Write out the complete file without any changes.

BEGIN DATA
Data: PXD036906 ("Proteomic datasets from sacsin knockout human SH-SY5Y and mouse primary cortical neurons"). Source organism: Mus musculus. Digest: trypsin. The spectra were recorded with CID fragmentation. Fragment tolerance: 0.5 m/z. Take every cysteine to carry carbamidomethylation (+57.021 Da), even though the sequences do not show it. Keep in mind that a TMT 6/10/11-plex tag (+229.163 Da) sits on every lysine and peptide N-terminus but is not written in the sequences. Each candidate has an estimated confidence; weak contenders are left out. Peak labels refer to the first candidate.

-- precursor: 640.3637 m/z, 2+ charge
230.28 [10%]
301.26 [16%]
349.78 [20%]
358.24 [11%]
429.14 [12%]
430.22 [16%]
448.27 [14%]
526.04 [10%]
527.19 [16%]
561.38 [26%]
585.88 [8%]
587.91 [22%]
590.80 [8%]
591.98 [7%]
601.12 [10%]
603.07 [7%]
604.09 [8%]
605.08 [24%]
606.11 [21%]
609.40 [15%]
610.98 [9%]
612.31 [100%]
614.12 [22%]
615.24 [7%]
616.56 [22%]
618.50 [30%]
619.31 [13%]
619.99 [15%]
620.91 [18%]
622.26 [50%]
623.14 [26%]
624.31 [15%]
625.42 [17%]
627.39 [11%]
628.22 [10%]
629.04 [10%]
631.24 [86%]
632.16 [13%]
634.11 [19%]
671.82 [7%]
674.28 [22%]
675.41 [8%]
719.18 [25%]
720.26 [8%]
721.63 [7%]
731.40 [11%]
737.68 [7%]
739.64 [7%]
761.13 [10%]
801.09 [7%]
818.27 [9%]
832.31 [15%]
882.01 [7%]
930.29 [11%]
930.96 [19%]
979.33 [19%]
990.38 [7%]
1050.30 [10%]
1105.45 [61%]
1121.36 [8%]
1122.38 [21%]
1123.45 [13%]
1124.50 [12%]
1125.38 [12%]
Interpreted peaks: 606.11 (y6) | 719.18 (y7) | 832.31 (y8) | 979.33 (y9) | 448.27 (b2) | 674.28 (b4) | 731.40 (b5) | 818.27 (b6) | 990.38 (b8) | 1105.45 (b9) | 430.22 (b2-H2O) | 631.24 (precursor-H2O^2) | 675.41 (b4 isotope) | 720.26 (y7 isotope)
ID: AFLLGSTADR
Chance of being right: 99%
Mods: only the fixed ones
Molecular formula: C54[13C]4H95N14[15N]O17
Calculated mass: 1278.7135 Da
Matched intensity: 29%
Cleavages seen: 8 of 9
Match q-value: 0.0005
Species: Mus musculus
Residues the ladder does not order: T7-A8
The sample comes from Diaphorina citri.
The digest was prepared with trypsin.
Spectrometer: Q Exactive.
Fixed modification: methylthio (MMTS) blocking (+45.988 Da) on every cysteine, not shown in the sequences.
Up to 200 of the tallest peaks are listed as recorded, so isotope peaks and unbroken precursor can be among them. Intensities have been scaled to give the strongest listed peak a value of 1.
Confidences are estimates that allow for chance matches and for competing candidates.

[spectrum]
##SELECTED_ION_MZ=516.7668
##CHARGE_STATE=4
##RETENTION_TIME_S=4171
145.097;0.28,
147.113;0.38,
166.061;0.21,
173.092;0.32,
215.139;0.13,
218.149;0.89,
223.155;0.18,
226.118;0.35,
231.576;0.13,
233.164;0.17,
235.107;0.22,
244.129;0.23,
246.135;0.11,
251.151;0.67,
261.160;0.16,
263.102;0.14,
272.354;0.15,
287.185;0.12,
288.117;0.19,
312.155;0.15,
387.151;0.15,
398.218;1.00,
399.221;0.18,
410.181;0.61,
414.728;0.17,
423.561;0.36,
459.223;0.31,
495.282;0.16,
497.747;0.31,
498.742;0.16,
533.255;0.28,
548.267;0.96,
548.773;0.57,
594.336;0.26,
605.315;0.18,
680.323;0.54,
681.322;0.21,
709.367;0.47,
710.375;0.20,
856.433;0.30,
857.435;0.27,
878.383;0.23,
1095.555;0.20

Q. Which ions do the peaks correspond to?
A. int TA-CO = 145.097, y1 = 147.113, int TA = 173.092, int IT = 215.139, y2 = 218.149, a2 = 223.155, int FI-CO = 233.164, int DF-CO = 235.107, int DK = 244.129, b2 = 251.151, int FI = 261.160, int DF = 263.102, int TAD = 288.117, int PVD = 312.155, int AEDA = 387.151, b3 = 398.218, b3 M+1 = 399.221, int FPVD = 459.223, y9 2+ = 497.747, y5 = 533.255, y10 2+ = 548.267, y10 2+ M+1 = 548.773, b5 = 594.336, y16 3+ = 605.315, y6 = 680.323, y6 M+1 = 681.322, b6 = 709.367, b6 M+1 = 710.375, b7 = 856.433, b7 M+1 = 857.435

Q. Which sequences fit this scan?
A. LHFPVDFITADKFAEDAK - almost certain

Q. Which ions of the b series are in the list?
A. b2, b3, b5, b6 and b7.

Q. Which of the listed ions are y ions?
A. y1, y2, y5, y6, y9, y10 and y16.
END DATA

Data: PXD036906 ("Proteomic datasets from sacsin knockout human SH-SY5Y and mouse primary cortical neurons"). Source organism: Mus musculus. Digest: trypsin. The spectra were recorded with CID fragmentation. Fragment tolerance: 0.5 m/z. Take every cysteine to carry carbamidomethylation (+57.021 Da), even though the sequences do not show it. Keep in mind that a TMT 6/10/11-plex tag (+229.163 Da) sits on every lysine and peptide N-terminus but is not written in the sequences. Each candidate has an estimated confidence; weak contenders are left out. Peak labels refer to the first candidate.

-- precursor: 640.3637 m/z, 2+ charge
230.28 [10%]
301.26 [16%]
349.78 [20%]
358.24 [11%]
429.14 [12%]
430.22 [16%]
448.27 [14%]
526.04 [10%]
527.19 [16%]
561.38 [26%]
585.88 [8%]
587.91 [22%]
590.80 [8%]
591.98 [7%]
601.12 [10%]
603.07 [7%]
604.09 [8%]
605.08 [24%]
606.11 [21%]
609.40 [15%]
610.98 [9%]
612.31 [100%]
614.12 [22%]
615.24 [7%]
616.56 [22%]
618.50 [30%]
619.31 [13%]
619.99 [15%]
620.91 [18%]
622.26 [50%]
623.14 [26%]
624.31 [15%]
625.42 [17%]
627.39 [11%]
628.22 [10%]
629.04 [10%]
631.24 [86%]
632.16 [13%]
634.11 [19%]
671.82 [7%]
674.28 [22%]
675.41 [8%]
719.18 [25%]
720.26 [8%]
721.63 [7%]
731.40 [11%]
737.68 [7%]
739.64 [7%]
761.13 [10%]
801.09 [7%]
818.27 [9%]
832.31 [15%]
882.01 [7%]
930.29 [11%]
930.96 [19%]
979.33 [19%]
990.38 [7%]
1050.30 [10%]
1105.45 [61%]
1121.36 [8%]
1122.38 [21%]
1123.45 [13%]
1124.50 [12%]
1125.38 [12%]
Interpreted peaks: 606.11 (y6) | 719.18 (y7) | 832.31 (y8) | 979.33 (y9) | 448.27 (b2) | 674.28 (b4) | 731.40 (b5) | 818.27 (b6) | 990.38 (b8) | 1105.45 (b9) | 430.22 (b2-H2O) | 631.24 (precursor-H2O^2) | 675.41 (b4 isotope) | 720.26 (y7 isotope)
ID: AFLLGSTADR
Chance of being right: 99%
Mods: only the fixed ones
Molecular formula: C54[13C]4H95N14[15N]O17
Calculated mass: 1278.7135 Da
Matched intensity: 29%
Cleavages seen: 8 of 9
Match q-value: 0.0005
Species: Mus musculus
Residues the ladder does not order: T7-A8
The sample comes from Diaphorina citri.
The digest was prepared with trypsin.
Spectrometer: Q Exactive.
Fixed modification: methylthio (MMTS) blocking (+45.988 Da) on every cysteine, not shown in the sequences.
Up to 200 of the tallest peaks are listed as recorded, so isotope peaks and unbroken precursor can be among them. Intensities have been scaled to give the strongest listed peak a value of 1.
Confidences are estimates that allow for chance matches and for competing candidates.

[spectrum]
##SELECTED_ION_MZ=516.7668
##CHARGE_STATE=4
##RETENTION_TIME_S=4171
145.097;0.28,
147.113;0.38,
166.061;0.21,
173.092;0.32,
215.139;0.13,
218.149;0.89,
223.155;0.18,
226.118;0.35,
231.576;0.13,
233.164;0.17,
235.107;0.22,
244.129;0.23,
246.135;0.11,
251.151;0.67,
261.160;0.16,
263.102;0.14,
272.354;0.15,
287.185;0.12,
288.117;0.19,
312.155;0.15,
387.151;0.15,
398.218;1.00,
399.221;0.18,
410.181;0.61,
414.728;0.17,
423.561;0.36,
459.223;0.31,
495.282;0.16,
497.747;0.31,
498.742;0.16,
533.255;0.28,
548.267;0.96,
548.773;0.57,
594.336;0.26,
605.315;0.18,
680.323;0.54,
681.322;0.21,
709.367;0.47,
710.375;0.20,
856.433;0.30,
857.435;0.27,
878.383;0.23,
1095.555;0.20

Q. Which ions do the peaks correspond to?
A. int TA-CO = 145.097, y1 = 147.113, int TA = 173.092, int IT = 215.139, y2 = 218.149, a2 = 223.155, int FI-CO = 233.164, int DF-CO = 235.107, int DK = 244.129, b2 = 251.151, int FI = 261.160, int DF = 263.102, int TAD = 288.117, int PVD = 312.155, int AEDA = 387.151, b3 = 398.218, b3 M+1 = 399.221, int FPVD = 459.223, y9 2+ = 497.747, y5 = 533.255, y10 2+ = 548.267, y10 2+ M+1 = 548.773, b5 = 594.336, y16 3+ = 605.315, y6 = 680.323, y6 M+1 = 681.322, b6 = 709.367, b6 M+1 = 710.375, b7 = 856.433, b7 M+1 = 857.435

Q. Which sequences fit this scan?
A. LHFPVDFITADKFAEDAK - almost certain

Q. Which ions of the b series are in the list?
A. b2, b3, b5, b6 and b7.

Q. Which of the listed ions are y ions?
A. y1, y2, y5, y6, y9, y10 and y16.